Since the implementation of a “zero-tolerance” policy in April 2018 toward illegal entry (as well as attempted illegal entry) into the United States, criminal prosecutions of unauthorized border-crossers under the Trump administration have started to rise.
Criminal prosecutions of migrants apprehended by Customs and Border Protection (CBP) along the southwest border with Mexico jumped a full 30 percent from March to April. Since January alone, criminal prosecutions are up 60 percent—from 5,191 in January to 8,298 in April.
The greatest number of prosecutions in April took place in the Western District of Texas (2,767), followed by the Southern District of Texas (1,959). However, while Texas dominated in terms of absolute numbers, the greatest increase in prosecutions from January to April occurred in New Mexico, where prosecutions jumped 110 percent.
This increase follows Attorney General Jeff Sessions’ announcement on April 6, 2018, that anyone caught crossing the border would now face prosecution, as opposed to their countries of origin without facing criminal charges. The Attorney General told U.S. Attorney’s Offices all along the southwest border to adopt this enforcement philosophy and “prosecute those who choose to illegally cross over our border.” This edict is even being applied to migrants fleeing dangerous conditions in their home countries who come here seeking protection.
The new zero-tolerance policy builds upon Operation Streamline, under which migrants who illegally crossed into the United States in certain border sectors automatically faced prosecution. Streamline was created in 2005 during the George W. Bush administration and continued under the Obama administration as well. Under President Trump, a new variant of Streamline is spreading along the entire U.S.-Mexico border.
Treating all undocumented immigrants like hardened criminals is cruel enough, but the Trump administration has added a particularly vicious twist.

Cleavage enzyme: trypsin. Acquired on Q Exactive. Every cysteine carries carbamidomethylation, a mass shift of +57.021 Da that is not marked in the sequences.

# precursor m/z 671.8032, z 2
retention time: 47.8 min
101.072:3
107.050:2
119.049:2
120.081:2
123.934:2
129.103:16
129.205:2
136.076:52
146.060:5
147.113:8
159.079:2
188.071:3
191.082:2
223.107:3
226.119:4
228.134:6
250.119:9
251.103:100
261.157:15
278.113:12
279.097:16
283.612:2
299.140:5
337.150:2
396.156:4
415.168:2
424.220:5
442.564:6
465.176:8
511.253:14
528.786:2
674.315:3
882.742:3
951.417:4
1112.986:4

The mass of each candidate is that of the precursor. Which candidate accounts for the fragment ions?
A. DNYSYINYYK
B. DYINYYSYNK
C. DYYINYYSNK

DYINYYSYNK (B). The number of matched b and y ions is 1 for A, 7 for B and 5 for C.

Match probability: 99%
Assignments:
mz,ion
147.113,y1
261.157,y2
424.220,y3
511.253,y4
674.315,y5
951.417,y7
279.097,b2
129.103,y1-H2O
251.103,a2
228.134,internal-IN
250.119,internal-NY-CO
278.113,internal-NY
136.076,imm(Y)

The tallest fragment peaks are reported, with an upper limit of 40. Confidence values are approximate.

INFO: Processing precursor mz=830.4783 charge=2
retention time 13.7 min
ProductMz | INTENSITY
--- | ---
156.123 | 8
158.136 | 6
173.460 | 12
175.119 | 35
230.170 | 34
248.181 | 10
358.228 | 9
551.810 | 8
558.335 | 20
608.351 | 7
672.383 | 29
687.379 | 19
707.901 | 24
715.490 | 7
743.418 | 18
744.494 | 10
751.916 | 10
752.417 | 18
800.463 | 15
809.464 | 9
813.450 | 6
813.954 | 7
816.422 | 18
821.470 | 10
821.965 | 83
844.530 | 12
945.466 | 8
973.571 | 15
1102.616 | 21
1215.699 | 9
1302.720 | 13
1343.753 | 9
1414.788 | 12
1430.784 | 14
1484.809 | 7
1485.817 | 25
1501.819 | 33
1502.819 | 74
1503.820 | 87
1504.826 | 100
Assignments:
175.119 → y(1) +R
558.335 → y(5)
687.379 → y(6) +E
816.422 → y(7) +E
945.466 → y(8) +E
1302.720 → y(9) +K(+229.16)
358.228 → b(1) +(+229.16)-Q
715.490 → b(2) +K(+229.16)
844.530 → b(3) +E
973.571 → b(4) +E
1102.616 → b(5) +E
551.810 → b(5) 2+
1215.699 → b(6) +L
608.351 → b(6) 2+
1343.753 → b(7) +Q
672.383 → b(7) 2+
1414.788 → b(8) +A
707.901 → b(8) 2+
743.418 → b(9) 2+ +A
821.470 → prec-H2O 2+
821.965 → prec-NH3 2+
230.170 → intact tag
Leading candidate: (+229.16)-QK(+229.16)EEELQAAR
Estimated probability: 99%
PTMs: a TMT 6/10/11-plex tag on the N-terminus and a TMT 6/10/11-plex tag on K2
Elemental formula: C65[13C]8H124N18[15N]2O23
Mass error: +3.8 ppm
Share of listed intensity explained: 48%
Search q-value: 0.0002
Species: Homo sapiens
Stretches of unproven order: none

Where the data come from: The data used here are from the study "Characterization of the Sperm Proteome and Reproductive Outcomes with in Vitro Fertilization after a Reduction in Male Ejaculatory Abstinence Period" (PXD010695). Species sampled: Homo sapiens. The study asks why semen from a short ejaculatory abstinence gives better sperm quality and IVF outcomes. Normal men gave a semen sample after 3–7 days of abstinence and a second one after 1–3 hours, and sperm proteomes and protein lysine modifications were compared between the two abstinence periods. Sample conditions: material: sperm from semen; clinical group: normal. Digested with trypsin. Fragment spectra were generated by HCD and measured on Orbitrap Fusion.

Guided by a highly punitive enforcement philosophy, government agencies are separating migrant families, removing children from parents who are criminally charged. In theory, forced family separation—like mandatory prosecution—is supposed to have a deterrent effect on would-be undocumented migrants who are thinking about making the trip across the U.S.-Mexico border.
However, a new study out this month says there is no evidence that these prosecutions have an impact on migrants’ decisions to come to the United States. All this process does is clog the courts and erode due process.
The zeal with which Attorney General Sessions and Department of Homeland Security Secretary Nielsen are using children as weapons against their own parents runs counter to American ideals of due process, proportionality, and basic fairness. Taking away someone’s child as a form of punishment against the parent fails to consider the terror and trauma suffered by the child, who has done nothing wrong. Nor does it account for the fact that the inflicted terror and trauma is far out of proportion to the parent’s offense of seeking a better life for his or her family.
The Trump administration nevertheless continues to ramp up its put-them-all-behind-bars (and take-away-their-children) approach to border enforcement. For instance, during a 13-day span of time in May, 638 parents who crossed the border with their children were prosecuted—and, presumably, had their children taken away from them.
As more and more immigrant families are torn apart in the coming months, it is important to keep in mind that the majority of people being locked up are not dangerous criminals; they are asylum seekers and job seekers.